Leave your bias  outside the door

Re: Hollis column, Feb. 16

I am left-of-center — no question, and I’d be willing to explain why (from a scientific, evidentiary standpoint) to anyone who might be interested. As such, when I was reading Laura Hollis’s column in Saturday’s The Sheridan Press (”Ignorance First, destruction next”), I was offended by the writer’s own ignorance, her bias.

I am currently writing a treatise to my grandkids on what absolute, fact-driven, provable truth is; such truth does exist — and if it’s not truth, if it’s not a fact, then it is unknown, and people should respond to it with, “I don’t know,” not respond with their feelings about the matter. The biased, unprovable, opinions, Hollis presents are not true — they’re merely one person’s imperfect, flawed, unreliable perspective on things. Like most opinions, they’re not worth much.

When I was teaching at the college years ago, I was called to jury duty one semester. When we all gathered in a big room in the courthouse to be culled, attorney Carol Doughty greeted us with, “Isn’t this a great country? You can believe anything you want!” The crowd cheered in agreement. Then Doughty said, “Here, however, in this court, in this jury room, you have to leave your beliefs outside the door and consider only facts, only provable facts — evidence that can be proven, substantiated. There is no room for feelings, beliefs or opinions.”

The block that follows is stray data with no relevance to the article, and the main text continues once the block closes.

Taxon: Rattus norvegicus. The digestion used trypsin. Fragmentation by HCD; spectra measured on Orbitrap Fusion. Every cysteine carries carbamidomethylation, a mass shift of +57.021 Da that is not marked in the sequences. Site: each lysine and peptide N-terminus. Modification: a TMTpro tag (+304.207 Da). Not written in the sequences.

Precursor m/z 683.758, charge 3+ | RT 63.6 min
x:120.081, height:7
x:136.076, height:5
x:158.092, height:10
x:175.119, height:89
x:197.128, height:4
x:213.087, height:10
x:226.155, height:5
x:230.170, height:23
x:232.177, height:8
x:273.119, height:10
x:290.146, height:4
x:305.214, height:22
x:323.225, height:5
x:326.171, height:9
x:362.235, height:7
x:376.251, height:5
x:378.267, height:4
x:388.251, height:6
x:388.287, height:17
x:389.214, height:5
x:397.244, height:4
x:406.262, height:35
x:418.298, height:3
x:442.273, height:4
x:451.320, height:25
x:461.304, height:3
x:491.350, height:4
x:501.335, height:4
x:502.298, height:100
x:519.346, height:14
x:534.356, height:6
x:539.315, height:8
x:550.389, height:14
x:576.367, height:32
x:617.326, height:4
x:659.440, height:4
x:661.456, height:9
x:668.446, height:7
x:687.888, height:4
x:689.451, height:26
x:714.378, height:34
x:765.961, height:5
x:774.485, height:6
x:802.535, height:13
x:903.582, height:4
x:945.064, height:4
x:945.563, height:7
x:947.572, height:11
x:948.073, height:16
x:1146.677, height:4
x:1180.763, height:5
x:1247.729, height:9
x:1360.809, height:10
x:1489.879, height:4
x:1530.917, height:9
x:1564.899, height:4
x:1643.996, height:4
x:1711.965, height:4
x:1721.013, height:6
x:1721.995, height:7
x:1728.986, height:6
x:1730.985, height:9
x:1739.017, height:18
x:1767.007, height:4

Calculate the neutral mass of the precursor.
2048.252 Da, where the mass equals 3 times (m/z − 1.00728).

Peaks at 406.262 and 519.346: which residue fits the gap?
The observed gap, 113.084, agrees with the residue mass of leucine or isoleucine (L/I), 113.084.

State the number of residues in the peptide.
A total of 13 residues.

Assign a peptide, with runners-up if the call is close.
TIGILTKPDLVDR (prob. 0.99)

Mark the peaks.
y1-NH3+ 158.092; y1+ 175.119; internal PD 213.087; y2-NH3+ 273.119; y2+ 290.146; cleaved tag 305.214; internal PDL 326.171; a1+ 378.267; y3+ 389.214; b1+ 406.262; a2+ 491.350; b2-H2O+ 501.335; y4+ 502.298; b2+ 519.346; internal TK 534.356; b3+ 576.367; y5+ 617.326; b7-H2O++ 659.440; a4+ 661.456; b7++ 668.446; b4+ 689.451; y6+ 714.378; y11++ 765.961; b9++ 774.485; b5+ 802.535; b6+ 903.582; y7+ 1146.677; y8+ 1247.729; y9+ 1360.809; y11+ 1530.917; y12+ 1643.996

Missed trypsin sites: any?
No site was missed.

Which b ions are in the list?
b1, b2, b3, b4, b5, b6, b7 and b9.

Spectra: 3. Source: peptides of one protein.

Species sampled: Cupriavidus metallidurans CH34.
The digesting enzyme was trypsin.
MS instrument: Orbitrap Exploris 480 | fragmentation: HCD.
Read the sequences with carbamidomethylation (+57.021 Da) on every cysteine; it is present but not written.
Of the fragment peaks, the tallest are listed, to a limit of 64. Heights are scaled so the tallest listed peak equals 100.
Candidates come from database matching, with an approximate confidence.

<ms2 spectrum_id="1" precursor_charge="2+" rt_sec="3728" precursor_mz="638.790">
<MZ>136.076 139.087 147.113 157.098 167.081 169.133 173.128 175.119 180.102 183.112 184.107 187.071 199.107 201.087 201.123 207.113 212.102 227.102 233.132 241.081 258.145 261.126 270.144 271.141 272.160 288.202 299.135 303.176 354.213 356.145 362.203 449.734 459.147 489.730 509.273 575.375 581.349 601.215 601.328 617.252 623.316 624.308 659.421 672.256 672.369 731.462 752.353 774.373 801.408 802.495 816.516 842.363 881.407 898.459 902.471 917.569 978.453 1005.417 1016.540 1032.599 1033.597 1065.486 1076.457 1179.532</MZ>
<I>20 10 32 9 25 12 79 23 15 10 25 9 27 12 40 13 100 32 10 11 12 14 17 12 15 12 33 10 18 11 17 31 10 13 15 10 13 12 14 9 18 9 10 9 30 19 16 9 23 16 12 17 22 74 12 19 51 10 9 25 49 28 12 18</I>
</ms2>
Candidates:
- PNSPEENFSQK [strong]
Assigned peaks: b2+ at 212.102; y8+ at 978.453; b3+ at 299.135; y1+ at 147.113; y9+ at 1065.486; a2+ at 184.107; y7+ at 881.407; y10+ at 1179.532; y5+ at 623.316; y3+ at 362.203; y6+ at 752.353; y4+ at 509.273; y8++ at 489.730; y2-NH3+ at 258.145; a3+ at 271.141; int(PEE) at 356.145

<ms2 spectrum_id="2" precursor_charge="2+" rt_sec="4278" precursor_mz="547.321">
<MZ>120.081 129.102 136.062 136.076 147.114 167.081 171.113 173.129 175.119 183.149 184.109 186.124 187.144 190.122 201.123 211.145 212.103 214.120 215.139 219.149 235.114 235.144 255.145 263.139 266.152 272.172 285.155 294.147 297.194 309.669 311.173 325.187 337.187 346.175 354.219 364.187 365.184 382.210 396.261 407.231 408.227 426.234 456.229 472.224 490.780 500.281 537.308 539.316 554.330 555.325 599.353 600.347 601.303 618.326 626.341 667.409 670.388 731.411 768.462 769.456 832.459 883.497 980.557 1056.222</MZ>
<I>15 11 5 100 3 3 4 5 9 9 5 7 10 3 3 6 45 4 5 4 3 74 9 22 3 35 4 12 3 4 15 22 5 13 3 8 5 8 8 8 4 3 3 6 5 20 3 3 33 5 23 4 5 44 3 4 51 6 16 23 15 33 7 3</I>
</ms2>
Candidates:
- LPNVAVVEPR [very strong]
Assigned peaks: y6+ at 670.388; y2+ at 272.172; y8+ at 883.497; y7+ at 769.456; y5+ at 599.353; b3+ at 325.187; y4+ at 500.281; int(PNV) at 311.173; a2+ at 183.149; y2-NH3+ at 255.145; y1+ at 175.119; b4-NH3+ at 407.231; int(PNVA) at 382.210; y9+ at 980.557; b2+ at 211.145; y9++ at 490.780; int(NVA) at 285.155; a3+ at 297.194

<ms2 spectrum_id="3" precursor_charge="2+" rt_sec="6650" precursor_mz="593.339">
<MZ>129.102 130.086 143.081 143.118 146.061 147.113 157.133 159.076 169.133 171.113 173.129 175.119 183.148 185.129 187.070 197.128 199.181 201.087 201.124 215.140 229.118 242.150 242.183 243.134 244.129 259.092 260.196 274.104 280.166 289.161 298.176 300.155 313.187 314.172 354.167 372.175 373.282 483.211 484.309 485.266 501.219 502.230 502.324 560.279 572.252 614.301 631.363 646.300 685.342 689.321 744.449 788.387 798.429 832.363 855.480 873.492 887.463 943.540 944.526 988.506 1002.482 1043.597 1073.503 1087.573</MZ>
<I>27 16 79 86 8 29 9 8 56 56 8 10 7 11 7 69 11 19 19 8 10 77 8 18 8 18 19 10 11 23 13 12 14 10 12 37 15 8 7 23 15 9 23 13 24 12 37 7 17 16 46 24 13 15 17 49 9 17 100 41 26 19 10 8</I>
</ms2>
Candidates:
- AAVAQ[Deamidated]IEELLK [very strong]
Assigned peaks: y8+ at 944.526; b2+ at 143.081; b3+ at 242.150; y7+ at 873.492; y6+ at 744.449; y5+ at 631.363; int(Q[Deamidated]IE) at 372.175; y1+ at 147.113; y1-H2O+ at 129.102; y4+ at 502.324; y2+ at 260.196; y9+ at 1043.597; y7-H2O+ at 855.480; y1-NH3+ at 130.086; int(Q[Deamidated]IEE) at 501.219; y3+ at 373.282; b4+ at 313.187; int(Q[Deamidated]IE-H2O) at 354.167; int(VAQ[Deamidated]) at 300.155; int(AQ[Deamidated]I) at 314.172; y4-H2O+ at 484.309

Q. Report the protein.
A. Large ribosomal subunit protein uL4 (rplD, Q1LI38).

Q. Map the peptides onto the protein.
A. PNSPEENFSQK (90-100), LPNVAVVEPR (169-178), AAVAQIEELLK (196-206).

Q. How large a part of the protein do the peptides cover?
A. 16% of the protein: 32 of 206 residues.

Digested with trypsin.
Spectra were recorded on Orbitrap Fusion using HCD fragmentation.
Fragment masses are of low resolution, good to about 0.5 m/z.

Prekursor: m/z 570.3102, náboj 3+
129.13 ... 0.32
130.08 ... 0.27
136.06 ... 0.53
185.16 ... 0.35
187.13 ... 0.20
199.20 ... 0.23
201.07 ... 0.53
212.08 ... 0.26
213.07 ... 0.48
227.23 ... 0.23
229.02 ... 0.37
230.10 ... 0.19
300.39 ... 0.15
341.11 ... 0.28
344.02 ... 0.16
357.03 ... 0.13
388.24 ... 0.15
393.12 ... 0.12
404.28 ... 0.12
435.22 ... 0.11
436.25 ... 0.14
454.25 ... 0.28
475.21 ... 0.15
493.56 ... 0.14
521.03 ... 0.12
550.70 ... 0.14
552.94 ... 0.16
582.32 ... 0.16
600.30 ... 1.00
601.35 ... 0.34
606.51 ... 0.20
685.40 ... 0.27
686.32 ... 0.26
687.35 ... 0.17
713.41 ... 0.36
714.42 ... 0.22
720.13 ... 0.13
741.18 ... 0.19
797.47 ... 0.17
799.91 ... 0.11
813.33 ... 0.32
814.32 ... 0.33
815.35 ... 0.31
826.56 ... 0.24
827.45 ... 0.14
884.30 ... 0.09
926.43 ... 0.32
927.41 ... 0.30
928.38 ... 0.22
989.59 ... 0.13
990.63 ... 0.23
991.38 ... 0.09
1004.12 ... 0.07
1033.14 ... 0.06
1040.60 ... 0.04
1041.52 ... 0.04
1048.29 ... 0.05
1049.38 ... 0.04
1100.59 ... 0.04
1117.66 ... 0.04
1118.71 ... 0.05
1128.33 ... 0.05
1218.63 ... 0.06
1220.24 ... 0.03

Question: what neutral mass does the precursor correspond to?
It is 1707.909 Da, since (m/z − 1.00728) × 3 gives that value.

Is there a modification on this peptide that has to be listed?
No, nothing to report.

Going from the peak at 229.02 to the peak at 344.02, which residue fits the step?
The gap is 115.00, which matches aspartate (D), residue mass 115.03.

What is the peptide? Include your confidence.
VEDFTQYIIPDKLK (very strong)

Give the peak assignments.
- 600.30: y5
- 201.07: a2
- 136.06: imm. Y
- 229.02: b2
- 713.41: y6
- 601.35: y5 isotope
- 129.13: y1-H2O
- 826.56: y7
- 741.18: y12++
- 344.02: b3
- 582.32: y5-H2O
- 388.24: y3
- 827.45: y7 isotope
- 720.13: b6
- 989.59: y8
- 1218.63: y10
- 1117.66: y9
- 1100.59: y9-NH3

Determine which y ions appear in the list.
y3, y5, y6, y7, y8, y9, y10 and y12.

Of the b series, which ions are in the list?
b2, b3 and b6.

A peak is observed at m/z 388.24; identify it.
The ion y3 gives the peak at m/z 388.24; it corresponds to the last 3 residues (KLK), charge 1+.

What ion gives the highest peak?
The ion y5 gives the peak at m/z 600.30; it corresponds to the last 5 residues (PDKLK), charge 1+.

This time the crowd didn’t cheer; in fact people met her statement with shocked silence. I personally thought it was one of the greatest moments I’d ever experienced in my lifelong quest to understand why people generally seem so little interested in what the truth is.

I’ve always remembered Doughty’s great little lesson and cite it every chance I get. It is central to a perspective that if people relied only on truth, what they could prove, there would no longer be a need for “Opinion Pages.” People would (have to) deal only with the truth. Reading Hollis’ bias angered me, and I do not like to look at the world angrily. I suggest people consider giving up their beliefs and opinion — or at least setting them outside the door as much as possible in their everyday dealings with reality. It’s worth a try and will definitely end tons of disputes.

Osea Nelson